A $3bn federal programme designed to get food from farmers to hungry Americans during the coronavirus pandemic is being criticised by charitable groups for neglecting New York and other north-eastern US states hit hard by the outbreak.
Of the $1.2bn awarded by the US Department of Agriculture so far, only $54m, or less than 5 per cent, has gone to food distributors serving its north-eastern region — New York, Connecticut, Rhode Island, Massachusetts, Vermont, New Hampshire and Maine, seven states that together represent roughly a tenth of the US population.
The distribution of the aid has raised questions of political fairness, since none of the states voted for Donald Trump in the 2016 election. It also follows allegations that companies without proper qualifications were given contracts in the “Farmers to Families Food Box Program.”
Kate Leone, the chief government relations officer at Feeding America, the largest US hunger relief organisation with 200 food banks, said there were “a lot fewer” distributors participating in some regions, “which obviously results in fewer options and less product”.
In New York, the US centre of the pandemic with more than 23,000 deaths, one food bank executive described the “Farmers to Families” effort as “the worst, most poorly structured programme I’ve ever seen”.
“It’s an absolute disaster — we have to go begging for foods,” said the executive, who asked for anonymity to speak about the programme. “You can’t look at the list of allocations and not feel it’s politically motivated.”
$1.2bn the amount awarded so far in the Farmers to Families Food Box Program
Another New York food bank executive speaking on the condition of anonymity added: “It’s just chaos. They would have been better off to fill dump trucks with cash and just dump them off at farms. That would have been more productive.”
In an interview, Greg Ibach, the under-secretary of agriculture for marketing and regulatory programmes, said the department “didn’t get very many proposals from the north-east part of the United States” and was “very confident” in its process for selecting distributors.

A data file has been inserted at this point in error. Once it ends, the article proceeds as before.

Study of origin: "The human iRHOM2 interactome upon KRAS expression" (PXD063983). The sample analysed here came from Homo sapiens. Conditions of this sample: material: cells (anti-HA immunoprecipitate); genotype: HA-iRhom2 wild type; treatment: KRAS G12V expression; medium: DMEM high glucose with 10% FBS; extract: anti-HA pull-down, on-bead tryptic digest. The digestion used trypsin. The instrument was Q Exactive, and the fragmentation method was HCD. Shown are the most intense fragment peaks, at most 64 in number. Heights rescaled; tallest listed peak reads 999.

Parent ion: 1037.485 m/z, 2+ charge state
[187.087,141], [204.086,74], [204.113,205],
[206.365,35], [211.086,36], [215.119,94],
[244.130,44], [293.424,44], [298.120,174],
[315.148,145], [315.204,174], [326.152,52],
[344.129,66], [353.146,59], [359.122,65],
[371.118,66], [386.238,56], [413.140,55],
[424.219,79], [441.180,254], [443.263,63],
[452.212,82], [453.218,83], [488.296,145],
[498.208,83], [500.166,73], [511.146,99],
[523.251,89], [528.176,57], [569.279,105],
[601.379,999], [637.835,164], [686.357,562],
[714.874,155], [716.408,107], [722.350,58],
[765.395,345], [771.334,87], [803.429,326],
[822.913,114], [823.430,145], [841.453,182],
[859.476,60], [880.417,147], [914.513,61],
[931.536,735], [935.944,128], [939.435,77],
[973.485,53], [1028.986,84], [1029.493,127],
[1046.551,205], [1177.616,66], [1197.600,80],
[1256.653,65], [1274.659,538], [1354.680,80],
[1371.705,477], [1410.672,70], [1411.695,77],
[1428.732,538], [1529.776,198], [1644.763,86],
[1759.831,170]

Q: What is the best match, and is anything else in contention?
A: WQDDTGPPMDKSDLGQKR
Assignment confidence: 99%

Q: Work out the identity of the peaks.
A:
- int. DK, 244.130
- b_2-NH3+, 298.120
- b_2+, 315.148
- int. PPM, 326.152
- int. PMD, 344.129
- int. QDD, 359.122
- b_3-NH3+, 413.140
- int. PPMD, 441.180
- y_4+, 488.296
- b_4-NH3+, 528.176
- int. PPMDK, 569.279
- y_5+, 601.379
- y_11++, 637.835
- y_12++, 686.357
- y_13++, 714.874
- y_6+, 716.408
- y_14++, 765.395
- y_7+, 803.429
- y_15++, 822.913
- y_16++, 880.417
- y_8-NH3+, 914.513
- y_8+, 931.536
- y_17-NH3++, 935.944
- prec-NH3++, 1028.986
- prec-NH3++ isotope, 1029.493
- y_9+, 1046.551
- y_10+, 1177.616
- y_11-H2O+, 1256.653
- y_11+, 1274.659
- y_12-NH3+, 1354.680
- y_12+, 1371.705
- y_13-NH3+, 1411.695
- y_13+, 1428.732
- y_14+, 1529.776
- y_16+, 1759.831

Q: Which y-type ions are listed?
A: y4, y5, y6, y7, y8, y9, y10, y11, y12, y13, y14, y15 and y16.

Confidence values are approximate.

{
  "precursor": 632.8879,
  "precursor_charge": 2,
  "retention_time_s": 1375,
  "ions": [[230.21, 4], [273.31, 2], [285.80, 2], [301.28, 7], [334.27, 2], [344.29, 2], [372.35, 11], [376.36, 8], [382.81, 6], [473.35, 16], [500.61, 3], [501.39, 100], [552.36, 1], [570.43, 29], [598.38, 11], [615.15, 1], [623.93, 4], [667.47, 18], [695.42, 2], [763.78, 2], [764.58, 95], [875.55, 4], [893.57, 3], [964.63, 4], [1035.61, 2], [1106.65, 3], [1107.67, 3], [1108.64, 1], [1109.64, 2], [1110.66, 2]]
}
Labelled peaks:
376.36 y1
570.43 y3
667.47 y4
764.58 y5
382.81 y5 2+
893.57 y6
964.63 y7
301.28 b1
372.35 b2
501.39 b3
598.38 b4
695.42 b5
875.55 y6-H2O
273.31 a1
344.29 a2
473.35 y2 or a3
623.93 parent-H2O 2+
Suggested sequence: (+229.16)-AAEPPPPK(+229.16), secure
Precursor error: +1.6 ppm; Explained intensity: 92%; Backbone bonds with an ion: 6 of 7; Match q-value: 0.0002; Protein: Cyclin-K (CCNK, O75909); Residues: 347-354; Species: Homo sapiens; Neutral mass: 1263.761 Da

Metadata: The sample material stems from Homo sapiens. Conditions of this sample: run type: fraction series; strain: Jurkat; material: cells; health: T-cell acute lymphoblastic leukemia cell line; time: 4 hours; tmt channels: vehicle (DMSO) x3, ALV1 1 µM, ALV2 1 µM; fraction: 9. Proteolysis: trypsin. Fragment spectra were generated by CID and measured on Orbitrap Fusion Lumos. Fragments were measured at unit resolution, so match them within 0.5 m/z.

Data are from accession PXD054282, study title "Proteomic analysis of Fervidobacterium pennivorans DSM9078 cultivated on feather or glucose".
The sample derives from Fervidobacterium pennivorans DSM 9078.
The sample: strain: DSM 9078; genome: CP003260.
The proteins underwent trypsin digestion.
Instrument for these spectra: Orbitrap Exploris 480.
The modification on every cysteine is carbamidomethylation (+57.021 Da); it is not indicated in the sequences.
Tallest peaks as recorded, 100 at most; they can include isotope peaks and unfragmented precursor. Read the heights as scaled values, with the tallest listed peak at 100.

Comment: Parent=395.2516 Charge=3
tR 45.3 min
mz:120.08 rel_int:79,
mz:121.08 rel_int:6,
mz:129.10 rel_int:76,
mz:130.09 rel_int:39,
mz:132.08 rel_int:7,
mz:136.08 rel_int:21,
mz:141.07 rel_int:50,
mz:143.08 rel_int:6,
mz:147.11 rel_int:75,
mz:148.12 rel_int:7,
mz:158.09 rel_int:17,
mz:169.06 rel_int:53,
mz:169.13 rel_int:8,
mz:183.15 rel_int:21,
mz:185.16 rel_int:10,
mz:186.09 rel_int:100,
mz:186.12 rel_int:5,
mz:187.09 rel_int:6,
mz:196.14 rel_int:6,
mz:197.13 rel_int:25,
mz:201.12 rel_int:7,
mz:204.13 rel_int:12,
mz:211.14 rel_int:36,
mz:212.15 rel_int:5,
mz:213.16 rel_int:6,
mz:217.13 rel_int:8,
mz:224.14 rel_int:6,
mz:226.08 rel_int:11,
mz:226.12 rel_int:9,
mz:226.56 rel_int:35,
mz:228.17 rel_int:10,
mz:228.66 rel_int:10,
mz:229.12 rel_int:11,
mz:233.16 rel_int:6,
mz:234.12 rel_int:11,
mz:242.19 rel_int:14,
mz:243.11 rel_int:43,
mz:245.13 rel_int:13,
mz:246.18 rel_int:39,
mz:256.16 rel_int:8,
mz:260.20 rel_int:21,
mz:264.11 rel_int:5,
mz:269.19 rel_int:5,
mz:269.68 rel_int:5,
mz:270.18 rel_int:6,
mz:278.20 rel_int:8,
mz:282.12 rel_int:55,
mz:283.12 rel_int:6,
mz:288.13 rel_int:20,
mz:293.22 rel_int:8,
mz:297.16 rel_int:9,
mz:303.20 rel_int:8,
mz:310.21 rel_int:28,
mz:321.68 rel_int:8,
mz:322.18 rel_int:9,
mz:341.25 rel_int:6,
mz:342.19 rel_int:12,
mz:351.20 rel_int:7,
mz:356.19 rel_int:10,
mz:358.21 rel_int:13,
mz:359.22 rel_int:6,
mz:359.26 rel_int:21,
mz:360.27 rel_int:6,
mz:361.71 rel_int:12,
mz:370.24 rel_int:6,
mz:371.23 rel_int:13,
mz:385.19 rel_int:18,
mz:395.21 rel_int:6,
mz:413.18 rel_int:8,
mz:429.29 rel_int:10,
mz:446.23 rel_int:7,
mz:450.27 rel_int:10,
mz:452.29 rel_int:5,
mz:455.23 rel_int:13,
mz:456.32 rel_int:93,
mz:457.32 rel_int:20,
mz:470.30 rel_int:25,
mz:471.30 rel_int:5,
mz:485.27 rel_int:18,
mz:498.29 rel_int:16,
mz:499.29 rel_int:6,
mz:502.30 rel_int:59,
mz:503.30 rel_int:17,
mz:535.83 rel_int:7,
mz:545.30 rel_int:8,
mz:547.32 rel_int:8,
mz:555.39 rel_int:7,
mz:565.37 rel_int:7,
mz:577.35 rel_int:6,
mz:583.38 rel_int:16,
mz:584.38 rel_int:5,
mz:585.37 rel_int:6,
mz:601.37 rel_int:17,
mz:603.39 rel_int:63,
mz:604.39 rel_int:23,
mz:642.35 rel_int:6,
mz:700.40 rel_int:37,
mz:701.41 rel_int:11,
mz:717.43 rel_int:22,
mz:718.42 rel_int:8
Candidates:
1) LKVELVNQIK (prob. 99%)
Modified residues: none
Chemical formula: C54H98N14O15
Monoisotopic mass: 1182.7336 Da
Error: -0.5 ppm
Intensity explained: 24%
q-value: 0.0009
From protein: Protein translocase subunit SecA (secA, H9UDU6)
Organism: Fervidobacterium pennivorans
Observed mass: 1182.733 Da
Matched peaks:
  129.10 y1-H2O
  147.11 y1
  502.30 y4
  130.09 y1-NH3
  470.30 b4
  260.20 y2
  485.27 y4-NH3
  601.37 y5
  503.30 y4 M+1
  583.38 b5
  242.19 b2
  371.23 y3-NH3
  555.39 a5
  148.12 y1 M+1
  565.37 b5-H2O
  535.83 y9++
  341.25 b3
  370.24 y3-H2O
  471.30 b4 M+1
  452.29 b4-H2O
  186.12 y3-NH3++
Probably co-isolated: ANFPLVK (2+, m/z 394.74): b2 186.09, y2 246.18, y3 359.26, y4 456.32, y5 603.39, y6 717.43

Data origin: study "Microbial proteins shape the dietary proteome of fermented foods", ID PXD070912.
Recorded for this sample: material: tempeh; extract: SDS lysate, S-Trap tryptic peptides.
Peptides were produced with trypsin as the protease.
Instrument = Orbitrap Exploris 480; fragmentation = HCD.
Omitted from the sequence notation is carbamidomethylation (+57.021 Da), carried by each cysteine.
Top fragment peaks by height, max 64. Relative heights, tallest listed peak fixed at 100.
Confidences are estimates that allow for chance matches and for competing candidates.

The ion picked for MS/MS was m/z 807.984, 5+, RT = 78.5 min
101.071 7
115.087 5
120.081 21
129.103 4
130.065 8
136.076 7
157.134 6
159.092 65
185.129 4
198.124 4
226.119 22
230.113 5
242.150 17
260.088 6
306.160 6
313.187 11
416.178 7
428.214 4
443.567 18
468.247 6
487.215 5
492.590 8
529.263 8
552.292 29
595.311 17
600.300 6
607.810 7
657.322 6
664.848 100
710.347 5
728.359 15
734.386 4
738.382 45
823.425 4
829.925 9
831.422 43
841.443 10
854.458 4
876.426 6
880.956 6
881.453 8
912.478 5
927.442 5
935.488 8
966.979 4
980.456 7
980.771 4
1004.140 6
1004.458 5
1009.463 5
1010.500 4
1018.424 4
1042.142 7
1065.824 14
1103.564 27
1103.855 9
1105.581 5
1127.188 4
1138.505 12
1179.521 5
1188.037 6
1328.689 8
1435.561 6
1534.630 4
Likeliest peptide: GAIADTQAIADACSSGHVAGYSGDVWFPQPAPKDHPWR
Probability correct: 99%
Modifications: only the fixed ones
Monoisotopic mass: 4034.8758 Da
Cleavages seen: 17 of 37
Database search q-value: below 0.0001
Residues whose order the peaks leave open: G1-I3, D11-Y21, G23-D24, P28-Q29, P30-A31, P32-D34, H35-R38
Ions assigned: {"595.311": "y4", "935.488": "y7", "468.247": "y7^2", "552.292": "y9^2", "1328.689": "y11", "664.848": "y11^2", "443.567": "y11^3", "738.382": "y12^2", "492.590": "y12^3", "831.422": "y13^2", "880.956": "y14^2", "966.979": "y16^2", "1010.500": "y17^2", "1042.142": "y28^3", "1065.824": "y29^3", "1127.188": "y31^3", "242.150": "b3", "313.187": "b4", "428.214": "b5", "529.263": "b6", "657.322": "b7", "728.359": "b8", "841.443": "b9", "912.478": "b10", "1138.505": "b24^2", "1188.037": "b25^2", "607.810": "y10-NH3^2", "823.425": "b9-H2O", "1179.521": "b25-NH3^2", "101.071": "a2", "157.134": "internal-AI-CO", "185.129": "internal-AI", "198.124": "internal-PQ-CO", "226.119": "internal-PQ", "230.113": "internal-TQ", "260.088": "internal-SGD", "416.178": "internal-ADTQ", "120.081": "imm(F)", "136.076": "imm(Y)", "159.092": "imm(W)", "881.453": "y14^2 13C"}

He said companies taking part in the programme had demonstrated their ability through “past commercial experience, through their business ethics or integrity programmes” and their “financial capacity to perform”.
“While some of these groups and organisations are fairly new to the USDA contractor list that doesn’t mean that they are any less able to perform than some of our larger and more traditional partners,” Mr Ibach said.
“Farmers to Families” was meant to be a win-win solution for farmers, who have been dealing with surplus supply and declining numbers of buyers during the pandemic, and food banks, which have seen soaring demand as unemployment rises. To speed the delivery of food, distributors were selected to place boxes of pre-packed supplies directly into car boots.
Rolled out at a White House news conference attended by Mr Trump, the effort has also been championed by the president’s daughter Ivanka, who helped to kick off the programme with a visit to a Maryland food distributor and a social media campaign.
Prospective applicants were given a week to apply. About 550 did, while slightly fewer than 200 were approved. Among those shut out were Sysco and US Foods, national distributors who were mentioned by Sonny Perdue, the US agriculture secretary, during the rollout of the effort.
The programme’s biggest contract — $147m — went to Dallas-based Borden Dairy, which filed for bankruptcy in January, while $14.7m went to a business owned by a Naples, Florida, supporter of Mr Trump who has suggested “globalists” have created hysteria over Covid-19.
Other recipients included a San Antonio-based wedding planner called Cre8ad8 (“Create A Date”), which received a $39.1m contract.
Michael Guerra, chief development officer of the San Antonio Food Bank, questioned Cre8ad8’s selection, saying his group had agreed to receive 80 truckloads of food from the company, only to discover it lacked trucks with lift gates. That meant his food bank would be unable to bring the boxes from truck to trunk as the programme advertises.
“The [San Antonio] Food Bank is going to have to go rent trucks, find extra drivers and make extra payments to do [the food drop-off] in a way that was supposed to be done by USDA and their distributors,” he said, adding that if the distributor had been paid to provide such services, they “should be giving back some of that money”.
Greg Palomino, Cre8ad8’s owner, said the company was focused on completing the order despite its lack of experience. “The USDA believes in our capabilities and mission,” he said by email. “Our great team is focused on doing everything possible to get this done.”
Mr Ibach of the USDA said: “If we hear from recipients that they’re not receiving the services that we had described as part of the performance of the programme, we will check into that.”